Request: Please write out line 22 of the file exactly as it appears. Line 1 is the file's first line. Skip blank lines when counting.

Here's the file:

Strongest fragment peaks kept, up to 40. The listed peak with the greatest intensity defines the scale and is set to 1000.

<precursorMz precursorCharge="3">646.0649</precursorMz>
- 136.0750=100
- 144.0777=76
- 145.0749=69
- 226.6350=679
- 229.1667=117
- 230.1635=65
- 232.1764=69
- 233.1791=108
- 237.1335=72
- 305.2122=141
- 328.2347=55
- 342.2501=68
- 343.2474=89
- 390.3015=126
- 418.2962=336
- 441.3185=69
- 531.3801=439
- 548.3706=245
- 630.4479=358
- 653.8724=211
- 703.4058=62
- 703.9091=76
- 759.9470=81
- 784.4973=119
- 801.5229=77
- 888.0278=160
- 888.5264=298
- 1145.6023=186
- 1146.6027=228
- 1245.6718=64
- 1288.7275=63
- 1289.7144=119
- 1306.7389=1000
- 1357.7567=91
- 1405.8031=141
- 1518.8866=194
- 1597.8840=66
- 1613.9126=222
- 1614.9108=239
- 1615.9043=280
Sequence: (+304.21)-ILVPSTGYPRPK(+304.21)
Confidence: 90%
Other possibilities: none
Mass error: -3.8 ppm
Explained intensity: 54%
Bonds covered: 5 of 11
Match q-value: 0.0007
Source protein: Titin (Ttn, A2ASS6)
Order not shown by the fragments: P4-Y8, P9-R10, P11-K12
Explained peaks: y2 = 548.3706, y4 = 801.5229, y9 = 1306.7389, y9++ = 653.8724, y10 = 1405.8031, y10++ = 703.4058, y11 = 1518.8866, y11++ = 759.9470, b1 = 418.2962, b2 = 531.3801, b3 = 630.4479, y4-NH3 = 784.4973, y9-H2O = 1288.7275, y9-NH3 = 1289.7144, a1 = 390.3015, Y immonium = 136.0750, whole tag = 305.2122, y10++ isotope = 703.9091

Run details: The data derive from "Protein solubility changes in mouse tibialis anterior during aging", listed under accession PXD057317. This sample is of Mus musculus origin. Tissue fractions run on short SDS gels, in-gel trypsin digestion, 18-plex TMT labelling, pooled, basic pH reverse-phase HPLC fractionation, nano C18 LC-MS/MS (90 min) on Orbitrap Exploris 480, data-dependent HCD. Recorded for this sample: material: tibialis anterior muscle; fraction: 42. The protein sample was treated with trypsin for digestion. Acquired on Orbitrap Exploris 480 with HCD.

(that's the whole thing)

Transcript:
- 653.8724=211